Perhaps if I were Korean I'd understand this a little better, but a rabbit with a hugely bloated cranium just isn't the sort of thing I'd think to base an MP3 player on. Still, Mashimaro is vaunted as Korea's answer to Hello Kitty, so I suppose there must be thousands of girls there desperate for this 54 x 38 x 38mm media player.
In Partnership with Speedo, iRiver created the LZR Racer Aquabeat – an MP3 player that operates underwater for up to 3-meter deep.
The player comes with 2GB of internal storage and supports MP3 and WMA file formats. Just like the shuffle, it does not feature any display; only basic controls such as play, stop, volume controls, and track controls. Battery life is said to last up to 9 hours. It is available in Japan for 12,800 yen (roughly $150).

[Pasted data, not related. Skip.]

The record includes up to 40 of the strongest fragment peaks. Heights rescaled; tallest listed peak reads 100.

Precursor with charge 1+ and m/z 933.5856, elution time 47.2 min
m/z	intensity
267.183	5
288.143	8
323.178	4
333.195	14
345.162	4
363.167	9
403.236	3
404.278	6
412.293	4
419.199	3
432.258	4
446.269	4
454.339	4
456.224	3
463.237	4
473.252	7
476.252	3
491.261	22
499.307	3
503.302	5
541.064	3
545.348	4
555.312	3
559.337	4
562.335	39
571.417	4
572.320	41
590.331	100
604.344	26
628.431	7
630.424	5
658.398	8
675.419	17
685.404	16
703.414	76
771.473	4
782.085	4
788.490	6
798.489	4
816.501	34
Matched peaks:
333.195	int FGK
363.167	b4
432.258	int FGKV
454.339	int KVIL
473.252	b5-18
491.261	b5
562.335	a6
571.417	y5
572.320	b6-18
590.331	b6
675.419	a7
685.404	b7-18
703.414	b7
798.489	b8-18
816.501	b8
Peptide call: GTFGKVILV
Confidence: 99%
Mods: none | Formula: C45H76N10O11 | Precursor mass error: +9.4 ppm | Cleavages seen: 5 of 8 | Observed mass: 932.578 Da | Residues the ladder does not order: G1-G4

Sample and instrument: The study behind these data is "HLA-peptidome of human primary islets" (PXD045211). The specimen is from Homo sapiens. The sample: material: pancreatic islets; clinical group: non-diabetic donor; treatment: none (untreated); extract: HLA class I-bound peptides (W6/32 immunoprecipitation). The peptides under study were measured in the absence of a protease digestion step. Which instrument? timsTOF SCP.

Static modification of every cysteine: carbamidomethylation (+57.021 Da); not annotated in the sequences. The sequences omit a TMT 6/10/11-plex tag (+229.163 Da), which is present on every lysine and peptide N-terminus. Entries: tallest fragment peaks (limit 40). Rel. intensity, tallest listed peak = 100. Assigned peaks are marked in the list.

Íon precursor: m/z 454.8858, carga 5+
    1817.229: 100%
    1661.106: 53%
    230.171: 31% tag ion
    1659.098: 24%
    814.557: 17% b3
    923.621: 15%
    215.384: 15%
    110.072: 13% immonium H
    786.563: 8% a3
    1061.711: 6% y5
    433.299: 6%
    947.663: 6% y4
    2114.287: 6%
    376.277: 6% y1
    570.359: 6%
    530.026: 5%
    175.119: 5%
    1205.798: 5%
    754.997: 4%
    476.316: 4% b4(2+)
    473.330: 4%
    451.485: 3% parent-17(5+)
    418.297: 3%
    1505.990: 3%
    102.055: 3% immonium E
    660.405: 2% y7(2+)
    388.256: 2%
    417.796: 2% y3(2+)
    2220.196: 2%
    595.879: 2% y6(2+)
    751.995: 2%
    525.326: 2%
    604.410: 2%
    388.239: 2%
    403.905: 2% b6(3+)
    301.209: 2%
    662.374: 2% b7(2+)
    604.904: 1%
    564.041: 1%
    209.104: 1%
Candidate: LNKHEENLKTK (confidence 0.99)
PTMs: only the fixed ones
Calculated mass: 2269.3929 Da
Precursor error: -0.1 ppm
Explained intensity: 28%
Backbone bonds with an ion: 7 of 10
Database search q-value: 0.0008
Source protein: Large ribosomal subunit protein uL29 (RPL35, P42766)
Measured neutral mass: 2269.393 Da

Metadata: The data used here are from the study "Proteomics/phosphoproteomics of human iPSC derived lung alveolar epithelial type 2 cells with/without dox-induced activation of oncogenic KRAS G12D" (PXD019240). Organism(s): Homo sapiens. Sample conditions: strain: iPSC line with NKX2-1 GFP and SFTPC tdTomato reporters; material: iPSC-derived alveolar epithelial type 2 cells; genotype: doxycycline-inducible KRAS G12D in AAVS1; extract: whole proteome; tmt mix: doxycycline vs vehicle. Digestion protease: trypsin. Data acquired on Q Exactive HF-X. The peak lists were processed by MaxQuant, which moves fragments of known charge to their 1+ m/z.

As lust-inducing modernized versions of classic German audio hardware go, this ReBraun MP3 player from Bootleg Objects is at the top of its game. Based on the 1962 Audio 1 Kompaktanlage, the ReBraun swaps the radio gauges for twin LCD displays, plus there's WiFi for audio streaming.
Accelerometers are found in all manner of cellphones and mobile devices nowadays, usually responsible for flipping screen orientation from vertical to horizontal when you want a widescreen view of a webpage. However that's not all they're good for, as this DIY motion-controlled MP3 player demonstrates. The work of an unnamed Japanese engineer, different motions - such as tilting, tapping and rotating - translate to controls such as play, pause, track skipping and volume control.
Video demo of the Motion-Controlled MP3 Player after the cut
LG has managed to stay a bit behind when it comes to personal media players (PMP). The newest of these devices from LG, the UP3 Touch DAP, very closely resembles the UP3 that was released back in 2006. Just how do they manage to do it with such strong competitors and much larger names?